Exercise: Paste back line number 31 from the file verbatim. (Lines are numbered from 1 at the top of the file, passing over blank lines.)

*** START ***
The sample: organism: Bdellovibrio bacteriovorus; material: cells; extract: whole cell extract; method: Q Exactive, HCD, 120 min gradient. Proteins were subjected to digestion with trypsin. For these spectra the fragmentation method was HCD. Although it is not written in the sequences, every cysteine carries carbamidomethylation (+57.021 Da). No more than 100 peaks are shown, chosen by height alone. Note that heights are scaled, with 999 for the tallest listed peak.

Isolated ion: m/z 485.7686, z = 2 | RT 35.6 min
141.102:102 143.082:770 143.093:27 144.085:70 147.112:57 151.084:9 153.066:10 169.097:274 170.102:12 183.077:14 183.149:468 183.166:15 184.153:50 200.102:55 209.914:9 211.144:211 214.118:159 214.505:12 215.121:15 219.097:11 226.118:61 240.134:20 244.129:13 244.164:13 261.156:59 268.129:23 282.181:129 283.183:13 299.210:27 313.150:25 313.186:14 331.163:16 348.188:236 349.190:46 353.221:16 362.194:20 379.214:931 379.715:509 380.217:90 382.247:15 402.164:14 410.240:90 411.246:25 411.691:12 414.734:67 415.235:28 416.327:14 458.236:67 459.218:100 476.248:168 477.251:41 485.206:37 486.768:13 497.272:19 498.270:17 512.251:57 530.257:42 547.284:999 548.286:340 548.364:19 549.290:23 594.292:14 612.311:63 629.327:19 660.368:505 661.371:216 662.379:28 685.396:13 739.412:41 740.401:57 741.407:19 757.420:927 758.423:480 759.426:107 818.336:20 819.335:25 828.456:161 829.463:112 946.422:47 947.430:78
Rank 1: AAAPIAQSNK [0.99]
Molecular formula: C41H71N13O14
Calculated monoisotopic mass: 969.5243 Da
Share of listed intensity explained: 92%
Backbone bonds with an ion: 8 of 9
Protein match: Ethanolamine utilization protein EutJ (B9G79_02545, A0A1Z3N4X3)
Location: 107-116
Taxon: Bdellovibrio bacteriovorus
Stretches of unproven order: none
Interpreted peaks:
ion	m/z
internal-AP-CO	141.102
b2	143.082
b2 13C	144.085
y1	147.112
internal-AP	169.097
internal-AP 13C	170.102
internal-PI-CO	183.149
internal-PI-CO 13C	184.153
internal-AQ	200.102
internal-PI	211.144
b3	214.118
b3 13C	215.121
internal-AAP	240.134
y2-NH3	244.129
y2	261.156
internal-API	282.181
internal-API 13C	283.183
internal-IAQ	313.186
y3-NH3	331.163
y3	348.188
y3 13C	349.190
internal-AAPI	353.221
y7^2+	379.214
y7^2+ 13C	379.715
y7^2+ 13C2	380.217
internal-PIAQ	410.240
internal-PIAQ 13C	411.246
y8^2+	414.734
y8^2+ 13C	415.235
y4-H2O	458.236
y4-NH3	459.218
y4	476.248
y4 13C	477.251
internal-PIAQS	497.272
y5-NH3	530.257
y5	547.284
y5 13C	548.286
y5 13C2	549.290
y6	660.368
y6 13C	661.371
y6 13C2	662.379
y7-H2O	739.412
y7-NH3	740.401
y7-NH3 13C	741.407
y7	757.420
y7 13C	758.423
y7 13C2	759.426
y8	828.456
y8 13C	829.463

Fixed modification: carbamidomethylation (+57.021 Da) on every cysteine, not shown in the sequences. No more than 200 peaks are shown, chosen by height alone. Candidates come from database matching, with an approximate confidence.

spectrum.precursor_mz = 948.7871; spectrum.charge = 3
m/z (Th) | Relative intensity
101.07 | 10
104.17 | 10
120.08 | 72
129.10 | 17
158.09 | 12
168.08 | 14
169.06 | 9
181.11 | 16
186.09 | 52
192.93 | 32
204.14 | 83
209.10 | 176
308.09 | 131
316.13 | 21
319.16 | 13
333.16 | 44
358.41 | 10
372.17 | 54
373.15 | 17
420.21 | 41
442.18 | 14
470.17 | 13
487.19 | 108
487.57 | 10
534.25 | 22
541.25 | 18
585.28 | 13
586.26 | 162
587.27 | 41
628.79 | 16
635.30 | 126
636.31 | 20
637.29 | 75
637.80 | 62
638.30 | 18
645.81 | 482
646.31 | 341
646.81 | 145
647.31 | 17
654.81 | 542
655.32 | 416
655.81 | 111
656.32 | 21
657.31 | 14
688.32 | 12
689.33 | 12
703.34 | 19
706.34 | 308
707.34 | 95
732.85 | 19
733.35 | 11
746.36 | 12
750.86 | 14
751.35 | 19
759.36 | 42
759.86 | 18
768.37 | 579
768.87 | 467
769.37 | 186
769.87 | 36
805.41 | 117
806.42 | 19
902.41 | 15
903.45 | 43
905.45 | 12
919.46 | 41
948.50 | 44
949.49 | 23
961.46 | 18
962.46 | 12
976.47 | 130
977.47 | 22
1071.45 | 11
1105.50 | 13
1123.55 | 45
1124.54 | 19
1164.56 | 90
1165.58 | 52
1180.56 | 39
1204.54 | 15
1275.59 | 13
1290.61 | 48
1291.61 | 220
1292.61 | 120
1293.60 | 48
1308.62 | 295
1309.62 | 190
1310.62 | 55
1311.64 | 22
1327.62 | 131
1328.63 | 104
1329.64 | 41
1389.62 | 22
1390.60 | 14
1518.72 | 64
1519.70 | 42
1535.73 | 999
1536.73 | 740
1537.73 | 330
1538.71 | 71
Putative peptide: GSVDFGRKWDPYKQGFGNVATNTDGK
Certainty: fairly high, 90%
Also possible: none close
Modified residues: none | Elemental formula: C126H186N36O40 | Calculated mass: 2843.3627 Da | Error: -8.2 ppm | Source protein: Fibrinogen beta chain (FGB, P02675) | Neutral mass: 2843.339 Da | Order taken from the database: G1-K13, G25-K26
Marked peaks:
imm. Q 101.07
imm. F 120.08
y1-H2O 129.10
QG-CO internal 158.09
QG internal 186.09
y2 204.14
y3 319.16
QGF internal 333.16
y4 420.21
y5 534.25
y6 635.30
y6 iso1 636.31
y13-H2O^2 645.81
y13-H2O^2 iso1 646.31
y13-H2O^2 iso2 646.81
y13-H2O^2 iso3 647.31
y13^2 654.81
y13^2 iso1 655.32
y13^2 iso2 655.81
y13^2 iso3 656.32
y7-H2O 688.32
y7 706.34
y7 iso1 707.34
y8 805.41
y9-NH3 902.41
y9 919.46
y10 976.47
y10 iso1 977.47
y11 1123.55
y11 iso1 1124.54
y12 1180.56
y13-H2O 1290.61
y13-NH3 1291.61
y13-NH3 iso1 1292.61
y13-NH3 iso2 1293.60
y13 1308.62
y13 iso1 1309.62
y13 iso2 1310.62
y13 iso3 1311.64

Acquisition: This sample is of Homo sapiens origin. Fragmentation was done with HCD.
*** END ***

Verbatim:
internal-API 13C	283.183